Liz Truss pledges free trade boost for South West dairy producers on visit to Cornwall – Cornwall Live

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Dairy producers across the Westcountry look set to benefit from future free trade deals with the USA, Japan, Australia and New Zealand, tapping into lucrative overseas markets and providing a huge boost to the local economy.

International Trade Secretary Liz Truss visited businesses in Cornwall today (September 18) to see first-hand the agricultural exporting potential of the county and also discuss future opportunities for growth, with Cornwall and the Isles of Scilly exports totalling £682 million in 2018 – £67 million of which were exports to the USA.

Her busy schedule includes a visit to the Davidstow Creamery near Camelford, owned by Saputo Dairy UK which has announced plans to launch its award-winning brand, Cathedral City, in the USA for the first time. The cheddar will continue to be made in Cornwall with milk collected from 330 local farms, before being packed and shipped across the Atlantic.

Cathedral City is manufactured at the Davidstow Creamery, near Camelford in Cornwall

Cathedral City is manufactured at the Davidstow Creamery, near Camelford in Cornwall (Image: Cathedral City)

Having gone on sale in Canada earlier this year, Cathedral City is expected to be available to buy in over 2,000 American stores by the traditional Thanksgiving Holiday in November.

Ms Truss said: “From cheddar to clotted cream, there is huge demand for authentic Cornish produce overseas and it’s fantastic to see Cathedral City cheese will soon be available in US stores.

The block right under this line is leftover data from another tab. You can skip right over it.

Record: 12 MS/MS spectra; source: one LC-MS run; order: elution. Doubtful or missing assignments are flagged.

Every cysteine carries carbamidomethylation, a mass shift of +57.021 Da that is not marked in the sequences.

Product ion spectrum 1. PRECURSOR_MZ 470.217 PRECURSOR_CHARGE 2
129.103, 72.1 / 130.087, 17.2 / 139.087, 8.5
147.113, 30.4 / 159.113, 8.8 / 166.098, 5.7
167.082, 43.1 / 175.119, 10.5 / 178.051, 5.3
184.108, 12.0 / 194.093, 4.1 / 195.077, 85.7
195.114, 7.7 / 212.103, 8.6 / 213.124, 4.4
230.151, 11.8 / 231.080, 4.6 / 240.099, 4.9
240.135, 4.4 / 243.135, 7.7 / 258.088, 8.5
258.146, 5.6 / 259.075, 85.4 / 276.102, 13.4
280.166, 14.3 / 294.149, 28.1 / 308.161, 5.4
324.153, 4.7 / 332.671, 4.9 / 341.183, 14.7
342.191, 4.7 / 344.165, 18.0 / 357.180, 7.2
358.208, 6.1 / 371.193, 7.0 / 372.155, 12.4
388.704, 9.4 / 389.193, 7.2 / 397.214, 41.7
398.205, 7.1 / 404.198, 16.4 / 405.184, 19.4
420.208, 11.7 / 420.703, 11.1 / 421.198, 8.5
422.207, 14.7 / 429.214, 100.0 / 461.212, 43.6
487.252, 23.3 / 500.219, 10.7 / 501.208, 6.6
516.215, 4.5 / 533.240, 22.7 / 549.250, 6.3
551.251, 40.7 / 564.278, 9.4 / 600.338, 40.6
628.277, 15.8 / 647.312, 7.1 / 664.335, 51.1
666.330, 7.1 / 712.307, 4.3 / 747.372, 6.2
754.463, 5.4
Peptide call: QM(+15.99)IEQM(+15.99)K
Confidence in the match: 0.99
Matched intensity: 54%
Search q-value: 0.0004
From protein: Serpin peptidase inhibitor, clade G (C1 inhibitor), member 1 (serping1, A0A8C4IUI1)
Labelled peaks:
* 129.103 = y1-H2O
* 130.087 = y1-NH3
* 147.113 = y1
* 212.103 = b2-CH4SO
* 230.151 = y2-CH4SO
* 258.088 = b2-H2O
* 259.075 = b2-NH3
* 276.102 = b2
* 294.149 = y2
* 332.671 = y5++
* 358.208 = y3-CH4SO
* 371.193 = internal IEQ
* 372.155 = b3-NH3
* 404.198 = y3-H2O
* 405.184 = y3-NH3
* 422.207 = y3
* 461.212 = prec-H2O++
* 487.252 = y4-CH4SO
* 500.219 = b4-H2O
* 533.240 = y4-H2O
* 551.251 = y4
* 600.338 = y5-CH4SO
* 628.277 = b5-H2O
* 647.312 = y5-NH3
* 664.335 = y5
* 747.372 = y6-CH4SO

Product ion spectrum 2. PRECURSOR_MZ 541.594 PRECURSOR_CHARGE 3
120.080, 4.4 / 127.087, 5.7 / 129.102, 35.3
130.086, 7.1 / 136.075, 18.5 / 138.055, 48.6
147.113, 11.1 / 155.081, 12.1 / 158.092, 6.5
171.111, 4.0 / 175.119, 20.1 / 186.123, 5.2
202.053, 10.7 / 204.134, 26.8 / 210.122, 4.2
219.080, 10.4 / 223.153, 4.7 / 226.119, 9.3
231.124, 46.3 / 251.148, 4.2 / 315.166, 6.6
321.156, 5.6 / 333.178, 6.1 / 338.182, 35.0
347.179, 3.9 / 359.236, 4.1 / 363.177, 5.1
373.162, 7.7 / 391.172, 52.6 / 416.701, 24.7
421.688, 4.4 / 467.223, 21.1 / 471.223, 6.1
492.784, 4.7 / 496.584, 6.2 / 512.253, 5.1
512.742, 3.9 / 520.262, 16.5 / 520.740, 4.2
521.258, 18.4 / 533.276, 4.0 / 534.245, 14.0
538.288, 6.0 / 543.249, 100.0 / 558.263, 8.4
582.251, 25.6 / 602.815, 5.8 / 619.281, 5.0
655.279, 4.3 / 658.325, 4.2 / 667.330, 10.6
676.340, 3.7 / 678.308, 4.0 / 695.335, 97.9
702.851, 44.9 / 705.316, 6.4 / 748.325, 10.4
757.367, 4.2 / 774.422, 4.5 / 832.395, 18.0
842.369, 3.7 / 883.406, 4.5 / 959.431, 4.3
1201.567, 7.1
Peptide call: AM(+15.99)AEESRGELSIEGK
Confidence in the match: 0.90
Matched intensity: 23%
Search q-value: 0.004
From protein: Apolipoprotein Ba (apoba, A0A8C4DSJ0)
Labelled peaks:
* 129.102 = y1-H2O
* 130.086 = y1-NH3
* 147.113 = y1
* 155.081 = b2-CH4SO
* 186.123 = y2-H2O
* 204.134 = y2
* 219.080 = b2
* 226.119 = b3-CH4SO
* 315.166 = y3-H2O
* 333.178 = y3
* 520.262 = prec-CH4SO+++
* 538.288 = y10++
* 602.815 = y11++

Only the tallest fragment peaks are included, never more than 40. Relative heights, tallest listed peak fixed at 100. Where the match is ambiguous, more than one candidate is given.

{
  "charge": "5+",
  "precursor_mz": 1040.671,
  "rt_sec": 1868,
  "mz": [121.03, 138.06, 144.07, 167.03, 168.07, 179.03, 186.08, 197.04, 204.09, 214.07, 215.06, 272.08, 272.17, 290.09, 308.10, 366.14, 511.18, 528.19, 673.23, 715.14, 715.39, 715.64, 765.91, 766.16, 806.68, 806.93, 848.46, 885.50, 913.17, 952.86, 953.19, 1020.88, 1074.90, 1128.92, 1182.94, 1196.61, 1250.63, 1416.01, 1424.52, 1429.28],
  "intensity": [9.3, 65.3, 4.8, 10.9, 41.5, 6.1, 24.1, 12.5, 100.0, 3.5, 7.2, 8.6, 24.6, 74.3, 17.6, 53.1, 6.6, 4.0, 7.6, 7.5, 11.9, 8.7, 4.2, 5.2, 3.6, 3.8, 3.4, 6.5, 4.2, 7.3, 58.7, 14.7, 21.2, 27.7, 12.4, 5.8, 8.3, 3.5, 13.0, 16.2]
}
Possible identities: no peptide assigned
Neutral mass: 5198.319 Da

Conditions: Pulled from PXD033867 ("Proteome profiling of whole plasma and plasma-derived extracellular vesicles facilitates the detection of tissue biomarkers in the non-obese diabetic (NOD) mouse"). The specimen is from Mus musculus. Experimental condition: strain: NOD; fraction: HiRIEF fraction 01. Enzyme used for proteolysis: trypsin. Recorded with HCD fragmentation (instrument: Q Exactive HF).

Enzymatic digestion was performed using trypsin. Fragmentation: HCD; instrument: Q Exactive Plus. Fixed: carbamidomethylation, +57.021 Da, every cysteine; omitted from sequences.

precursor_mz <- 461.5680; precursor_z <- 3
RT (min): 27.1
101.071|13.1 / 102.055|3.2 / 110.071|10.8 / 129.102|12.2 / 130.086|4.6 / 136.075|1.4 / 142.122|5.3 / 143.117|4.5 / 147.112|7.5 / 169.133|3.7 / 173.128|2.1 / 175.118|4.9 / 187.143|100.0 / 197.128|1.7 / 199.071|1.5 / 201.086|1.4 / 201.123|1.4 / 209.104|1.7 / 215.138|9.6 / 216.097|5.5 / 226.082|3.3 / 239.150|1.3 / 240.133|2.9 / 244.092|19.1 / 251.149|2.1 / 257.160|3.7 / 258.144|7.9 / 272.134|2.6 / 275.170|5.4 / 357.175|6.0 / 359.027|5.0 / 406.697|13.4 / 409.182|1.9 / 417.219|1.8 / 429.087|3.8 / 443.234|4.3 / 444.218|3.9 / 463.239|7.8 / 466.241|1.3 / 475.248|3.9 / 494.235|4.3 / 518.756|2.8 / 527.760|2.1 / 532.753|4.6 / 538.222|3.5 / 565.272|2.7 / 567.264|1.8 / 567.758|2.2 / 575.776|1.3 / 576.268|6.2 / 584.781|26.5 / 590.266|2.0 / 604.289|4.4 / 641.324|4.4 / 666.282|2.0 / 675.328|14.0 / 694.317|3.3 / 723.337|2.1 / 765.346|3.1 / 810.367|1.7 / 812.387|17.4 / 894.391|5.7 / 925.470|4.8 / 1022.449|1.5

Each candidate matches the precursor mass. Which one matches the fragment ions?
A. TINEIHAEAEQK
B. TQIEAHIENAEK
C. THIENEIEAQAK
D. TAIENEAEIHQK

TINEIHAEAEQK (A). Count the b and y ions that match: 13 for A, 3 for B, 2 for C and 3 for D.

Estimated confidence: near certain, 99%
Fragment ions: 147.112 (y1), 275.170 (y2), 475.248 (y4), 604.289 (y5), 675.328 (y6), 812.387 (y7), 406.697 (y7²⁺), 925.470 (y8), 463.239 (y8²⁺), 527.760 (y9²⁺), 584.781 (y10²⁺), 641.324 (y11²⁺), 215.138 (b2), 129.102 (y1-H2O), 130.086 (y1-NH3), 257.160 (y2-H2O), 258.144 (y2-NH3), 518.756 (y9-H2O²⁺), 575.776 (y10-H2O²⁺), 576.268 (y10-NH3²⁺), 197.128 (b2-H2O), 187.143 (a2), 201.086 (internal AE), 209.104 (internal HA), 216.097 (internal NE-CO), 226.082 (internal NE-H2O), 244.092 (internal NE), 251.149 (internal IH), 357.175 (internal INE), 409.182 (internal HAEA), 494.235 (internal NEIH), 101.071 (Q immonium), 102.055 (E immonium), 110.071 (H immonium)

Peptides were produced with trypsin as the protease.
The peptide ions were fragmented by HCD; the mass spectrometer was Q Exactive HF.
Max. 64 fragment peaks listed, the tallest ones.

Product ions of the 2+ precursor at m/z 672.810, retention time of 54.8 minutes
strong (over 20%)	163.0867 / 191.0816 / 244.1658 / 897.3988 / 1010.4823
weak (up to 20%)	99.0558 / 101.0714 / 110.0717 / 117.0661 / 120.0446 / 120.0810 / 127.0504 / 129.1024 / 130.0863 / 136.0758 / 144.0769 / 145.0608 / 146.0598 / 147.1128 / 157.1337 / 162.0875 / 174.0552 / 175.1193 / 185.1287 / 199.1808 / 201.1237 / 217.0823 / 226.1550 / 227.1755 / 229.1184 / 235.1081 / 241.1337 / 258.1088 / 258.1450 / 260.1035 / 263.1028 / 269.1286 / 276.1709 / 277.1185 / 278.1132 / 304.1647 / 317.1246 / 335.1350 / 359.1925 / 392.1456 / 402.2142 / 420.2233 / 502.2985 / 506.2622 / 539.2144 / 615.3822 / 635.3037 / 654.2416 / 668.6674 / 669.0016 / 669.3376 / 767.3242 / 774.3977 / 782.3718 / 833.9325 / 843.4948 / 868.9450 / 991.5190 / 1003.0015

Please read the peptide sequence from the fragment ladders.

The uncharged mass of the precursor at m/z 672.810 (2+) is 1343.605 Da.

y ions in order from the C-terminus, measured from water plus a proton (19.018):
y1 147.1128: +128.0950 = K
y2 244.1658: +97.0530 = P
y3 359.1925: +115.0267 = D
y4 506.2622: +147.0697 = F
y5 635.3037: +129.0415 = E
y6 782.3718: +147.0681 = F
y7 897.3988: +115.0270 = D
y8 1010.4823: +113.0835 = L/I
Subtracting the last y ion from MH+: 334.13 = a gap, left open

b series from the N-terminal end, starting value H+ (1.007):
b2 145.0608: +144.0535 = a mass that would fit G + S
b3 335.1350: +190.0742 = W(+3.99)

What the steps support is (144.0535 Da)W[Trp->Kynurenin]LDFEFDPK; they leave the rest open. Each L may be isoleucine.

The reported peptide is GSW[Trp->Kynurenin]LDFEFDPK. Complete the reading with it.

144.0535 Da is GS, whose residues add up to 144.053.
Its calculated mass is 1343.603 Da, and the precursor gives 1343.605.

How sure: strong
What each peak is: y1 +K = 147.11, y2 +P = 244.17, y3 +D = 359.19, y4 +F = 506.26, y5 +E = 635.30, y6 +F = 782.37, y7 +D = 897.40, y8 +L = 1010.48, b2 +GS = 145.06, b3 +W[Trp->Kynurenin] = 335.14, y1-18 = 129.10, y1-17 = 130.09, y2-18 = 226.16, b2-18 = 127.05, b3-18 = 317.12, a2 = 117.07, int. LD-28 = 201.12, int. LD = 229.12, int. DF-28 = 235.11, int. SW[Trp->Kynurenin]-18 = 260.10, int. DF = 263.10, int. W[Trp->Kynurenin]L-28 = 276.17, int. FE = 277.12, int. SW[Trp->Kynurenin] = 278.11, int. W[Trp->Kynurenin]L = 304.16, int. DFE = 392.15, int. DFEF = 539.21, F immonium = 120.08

“The trade deals that we are negotiating will create even more export opportunities for farmers in Cornwall and across Britain – boosting rural communities and local economies.”

She added: “Farmers and their high standards will be protected as part of any trade agreement we negotiate. I will not accept any deal that undermines or undercuts British farmers and makes them less competitive.”

Prime Minister Boris Johnson tucks into a cream tea during a visit to Rodda's Creamery in November 2019

Prime Minister Boris Johnson tucks into a cream tea during a visit to Rodda’s Creamery in November 2019 (Image: Stefan Rousseau / PA Wire)

Ms Truss, whose Department for International Trade (DIT) recently launched the Trade and Agriculture Commission in order to protect and advance interests of consumers and industry, said free trade agreements with countries such as the USA will allow buyers to access UK produce, removing or reducing current tariffs.

Last week, the UK secured its first major free trade agreement as an independent trading nation with Japan. As part of the deal, 14 iconic South West products such as Cornish clotted cream, Exmoor Blue cheese and Westcountry beef and lamb will now be officially recognised as protected brands within the Japanese market.

During her visit to Cornwall, Ms Truss was joined by Environment Secretary George Eustice for a tour of the Rodda’s Creamery based in Scorrier. With support from the DIT, the clotted cream producer has recently secured a new deal with Japanese importer Mangos Limited, which has resulted in over £60,000 worth of business since July this year.

Mr Eustice, MP for Camborne, Redruth and Hayle, commented: “UK dairy farmers and producers produce world-renowned food to the very highest standards. I am very pleased to visit Rodda’s today – this company is an excellent example of how our food and farming businesses can make the most of the global demand for great British produce.

Environment Secretary and Cornish MP, George Eustice

Environment Secretary and Cornish MP, George Eustice (Image: Athwenna Irons)

“We are very clear that this Government will stand firm in trade negotiations to ensure that any future trade deals live up to the values of farmers and consumers across the UK, whilst also putting more trading opportunities on the table for farmers and producers.”

According to figures from the DIT, over 3,000 businesses in the South West collectively export £7,500 worth of goods to the USA every minute. The USA is already the South West’s largest export market, accounting for almost one fifth of all South West’s goods exports.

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